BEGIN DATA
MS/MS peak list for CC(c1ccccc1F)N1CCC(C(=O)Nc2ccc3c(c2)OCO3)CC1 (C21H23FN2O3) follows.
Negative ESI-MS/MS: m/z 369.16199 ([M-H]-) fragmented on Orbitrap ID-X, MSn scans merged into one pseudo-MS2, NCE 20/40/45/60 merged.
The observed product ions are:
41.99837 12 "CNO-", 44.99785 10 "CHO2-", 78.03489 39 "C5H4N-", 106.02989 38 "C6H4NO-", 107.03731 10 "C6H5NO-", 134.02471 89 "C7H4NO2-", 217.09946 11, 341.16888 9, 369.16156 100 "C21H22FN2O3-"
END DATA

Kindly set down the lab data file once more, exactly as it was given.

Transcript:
MS/MS peak list for CC(c1ccccc1F)N1CCC(C(=O)Nc2ccc3c(c2)OCO3)CC1 (C21H23FN2O3) follows.
Negative ESI-MS/MS: m/z 369.16199 ([M-H]-) fragmented on Orbitrap ID-X, MSn scans merged into one pseudo-MS2, NCE 20/40/45/60 merged.
The observed product ions are:
41.99837 12 "CNO-", 44.99785 10 "CHO2-", 78.03489 39 "C5H4N-", 106.02989 38 "C6H4NO-", 107.03731 10 "C6H5NO-", 134.02471 89 "C7H4NO2-", 217.09946 11, 341.16888 9, 369.16156 100 "C21H22FN2O3-"